The Brookline Open Studios is this weekend, April 27 & 28, from noon until 6pm. This is a beloved annual event that I like to compare to children's trick-or-treating; instead of a bag of candy you come away with a new appreciation for the creativity of your neighbors, and, if you're in the market for original artwork, a new painting or framed photograph. It is arguably the most exciting event for local artists and art lovers alike.
Some Brookline artists gather at local venues like the Public Library and the police department to show their work, while others open their living rooms and garages to the artsy and the merely curious. If you haven't yet experienced an Open Studios tour, this year is a great time to go. Close to 200 local artists will be participating.
"There will painters, photographers, mixed media artists," co-coordinator Peg O'Connell said. "A highlight for me is [husband-and-wife team] Alejandro & Moira of Siña Lightworks. Their light sculptures are really interesting and Alejandro and Moira love talking about how they make their art." Siña Lightworks will be showing on Sunday at Hunneman Hall in the Public Library, 361 Washington St.
Ms. O'Connell of Brookline has helped organize the show since 2002. Her black-and- white photography will be on display alongside nine other artists' work at Town Hall, 333 Washington Street. She first became involved with the show when she was introduced to fellow artist Gwen Ossenfort, also of Brookline.
Ms. Ossenfort became an organizer in 2001 because she admired the participating artists' level of professionalism. As an artist herself, she wanted to be affiliated with the event. Ossenfort started her own creative path doing photography, or as she likes to call it, "photographage," referring to her mix of photography and collage that extends beyond the picture onto the frame. Now she focuses on sculpting with sticks, rocks and twine. She will be showing her work at Brookline Community Foundation, 40 Webster Place.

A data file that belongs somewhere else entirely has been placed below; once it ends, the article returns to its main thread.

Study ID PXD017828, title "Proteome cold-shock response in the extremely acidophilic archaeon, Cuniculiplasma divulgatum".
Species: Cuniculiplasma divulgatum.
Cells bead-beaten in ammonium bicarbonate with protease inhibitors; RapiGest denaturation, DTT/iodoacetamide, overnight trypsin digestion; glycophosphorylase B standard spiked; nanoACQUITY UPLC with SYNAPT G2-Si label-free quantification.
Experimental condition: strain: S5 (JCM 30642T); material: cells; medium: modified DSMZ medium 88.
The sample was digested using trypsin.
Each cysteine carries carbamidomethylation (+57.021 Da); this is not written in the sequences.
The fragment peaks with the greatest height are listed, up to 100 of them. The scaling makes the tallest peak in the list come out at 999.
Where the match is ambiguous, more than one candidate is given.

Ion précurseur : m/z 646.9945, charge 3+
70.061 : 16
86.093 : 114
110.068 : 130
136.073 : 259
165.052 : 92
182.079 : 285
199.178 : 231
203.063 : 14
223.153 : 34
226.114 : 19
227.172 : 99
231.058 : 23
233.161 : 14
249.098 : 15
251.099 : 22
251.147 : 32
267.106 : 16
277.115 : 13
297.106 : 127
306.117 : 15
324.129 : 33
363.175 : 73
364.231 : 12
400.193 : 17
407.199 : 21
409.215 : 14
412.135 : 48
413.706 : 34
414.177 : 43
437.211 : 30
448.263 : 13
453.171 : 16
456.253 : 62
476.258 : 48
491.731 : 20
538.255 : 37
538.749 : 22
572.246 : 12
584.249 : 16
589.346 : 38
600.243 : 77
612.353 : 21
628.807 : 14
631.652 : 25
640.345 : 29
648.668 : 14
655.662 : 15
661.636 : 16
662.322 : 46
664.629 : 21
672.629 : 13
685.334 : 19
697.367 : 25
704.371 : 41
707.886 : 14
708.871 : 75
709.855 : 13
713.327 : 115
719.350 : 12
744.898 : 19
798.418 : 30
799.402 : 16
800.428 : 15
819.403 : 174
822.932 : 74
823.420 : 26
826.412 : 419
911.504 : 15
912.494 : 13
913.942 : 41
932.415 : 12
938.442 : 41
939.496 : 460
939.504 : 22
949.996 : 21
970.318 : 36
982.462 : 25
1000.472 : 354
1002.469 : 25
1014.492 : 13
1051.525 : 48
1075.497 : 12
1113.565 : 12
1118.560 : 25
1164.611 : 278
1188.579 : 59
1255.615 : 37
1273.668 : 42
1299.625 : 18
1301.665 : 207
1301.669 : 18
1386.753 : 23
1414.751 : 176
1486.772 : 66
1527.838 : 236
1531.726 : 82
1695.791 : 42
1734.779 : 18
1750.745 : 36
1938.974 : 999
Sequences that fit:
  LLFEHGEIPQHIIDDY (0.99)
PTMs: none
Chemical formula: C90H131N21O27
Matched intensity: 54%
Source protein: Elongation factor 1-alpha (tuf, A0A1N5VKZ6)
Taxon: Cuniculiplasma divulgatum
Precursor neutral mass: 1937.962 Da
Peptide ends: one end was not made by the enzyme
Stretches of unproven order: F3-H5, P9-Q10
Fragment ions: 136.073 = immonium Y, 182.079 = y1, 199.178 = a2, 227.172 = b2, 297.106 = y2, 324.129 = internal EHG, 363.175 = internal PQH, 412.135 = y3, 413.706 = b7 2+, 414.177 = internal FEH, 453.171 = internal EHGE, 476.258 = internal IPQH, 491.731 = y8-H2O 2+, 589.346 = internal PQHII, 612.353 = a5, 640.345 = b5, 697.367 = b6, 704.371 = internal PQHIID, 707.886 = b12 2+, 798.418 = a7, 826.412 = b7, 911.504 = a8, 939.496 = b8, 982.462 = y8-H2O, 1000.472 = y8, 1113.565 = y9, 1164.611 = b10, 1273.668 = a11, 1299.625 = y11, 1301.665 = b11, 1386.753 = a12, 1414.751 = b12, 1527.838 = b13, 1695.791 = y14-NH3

When asked what artist(s) she was looking forward to seeing, Ossenfort said, "Studios Without Walls. They're a group of sculptors who are wrapping trees along the Muddy River Path." This instillation is special, she commented, because—being outdoors—it pushes the boundaries of the already-accessible Open Studios concept.
"Access is the most important part of Open Studios," said Ossenfort. "The public can see what a working studio looks like, see how the artists work, talk to them, ask them questions. The artist in turn gets access to public feedback. Some people will come in, look, and leave, but others will stay and talk to the artist for an hour about their composition." For some artists, she added, Open Studios also means the validation of selling their work.
The process for participating in the Open Studios weekend is based on an artist's personal drive and willingness to participate, and, in some cases, open their homes to the public. Artists submit a resume and samples of their work but there is no jury process.
Brookline Open Studios started in 1986 and was originally held every other year. Its surging popularity inspired organizers in the late 1990's to make it an annual event.
When deciding which day to go, Ms. O' Connell advised viewers to check the website http://www.brooklineartists.com to see when their favorite artists would be showing. Some artists show both Saturday and Sunday, while others, for personal or religious reasons, show only one of the two days. However, if your aim is simply to discover new artists, both days promise great finds.
"Open Studios brings people together. It's a boost to the whole community: the stores, restaurants, everyone," said Ms. Ossenfort.
By Jennifer Campaniolo